The restaurant, which opened in October, is in an outparcel in front of Mall at Millenia in a space that was previously The King Crab Shack Cajun Seafood. It’s a big place, brightly lit, with many large tables for families or groups.

Each Lunar New Year is denoted by a rotating roster of animals, including ox, snake and horse, among others. Coming up is the year of the rabbit, which last appeared in 2011 (as measured by the Gregorian calendar). I thought it would be clever of 818 to feature rabbit on its menu but there was none.


California Grill Brunch dining roomCalifornia Grill

Some chef nuggets to note. Way up on the 15th floor of the Contemporary Resort, the kitchen at California Grill is under new management, so to speak. Matthew Birch has moved up to the title of chef de cuisine and Daniel Rogers has been named area chef, a title that’s a little confusing when it comes to CG.

Usually, area chef means that someone oversees more than one property – those found within a certain area, if that’s not getting too technical. But according to Rogers, who explained the chef hierarchy at California Grill to me in a Facebook private message, area chef is second in command to chef de cuisine, which would make it more of an executive sous chef position but for some reason Disney has decided not to use that term. I’m sure there’s a perfectly good reason for it. CG also has three sous chefs and cooks, assistant cooks and others in the kitchen. Dennis Thompson is the executive chef for the Contemporary Resort, overseeing all culinary, including California Grill, and the legendary Scott Hunnel is culinary director for the Contemporary and other properties. An area manager, if you will.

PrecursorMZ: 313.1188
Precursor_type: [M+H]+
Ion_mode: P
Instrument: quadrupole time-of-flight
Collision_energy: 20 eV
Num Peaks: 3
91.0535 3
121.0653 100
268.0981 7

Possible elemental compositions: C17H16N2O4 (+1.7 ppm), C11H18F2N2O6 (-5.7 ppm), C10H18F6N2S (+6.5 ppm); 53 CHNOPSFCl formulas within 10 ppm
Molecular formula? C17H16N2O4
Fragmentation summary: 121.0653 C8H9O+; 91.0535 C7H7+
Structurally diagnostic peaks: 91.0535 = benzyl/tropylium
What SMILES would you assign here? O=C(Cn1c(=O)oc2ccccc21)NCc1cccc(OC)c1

Up Maitland way, Jason Campbell has announced that he is leaving the executive chef position at Luke’s Kitchen and Bar and will move to the yet-to-open Primrose Lanes in the Milk District, where presumably his food will be consumed by people wearing rented shoes. Campbell’s last day at Luke’s is Sat., Jan. 22.

Moving to Copenhagen (figuratively), René Redzepi, the chef/owner of Noma, putatively the best restaurant in the world – oh hell, let’s just say in the Solar System – has announced that he will close the restaurant and turn it in to a full time food laboratory. The closing is being viewed as an indicator that luxury level fine dining is at a crossroads, but it’s also a tacit acknowledgement to the often abusive treatment of the dozens of cooks that toil for low (or no) wages to produce the precious dishes for those willing to pay exorbitant prices. (Dinner at Noma runs about $500 per person.) For an example of the kind of bullying workers face in such kitchens, see the first episode of “The Bear” on Hulu. Redzepi has admitted to abusing his staff, verbally and physically, in the past.

I’ve never been to Noma. Even when I was in Copenhagen a few years ago I didn’t even look into the possibility of a reservation. Why? I’d much rather have real food than something painstakingly constructed and manipulated. I also know that some chefs try to out outre each other by serving odd items and asking for grand sums of money just to see if they can get away with it. Consider former New York Times restaurant critic Frank Bruni’s remembrance of being served a still-alive and wriggling shrimp when he dined at Noma.

But if that’s your thing, take heart (reindeer heart on fresh pine needles, according to another Noma dish description) – the restaurant will not close until the end of 2024. I assume that’s how far out its reservation book is filled.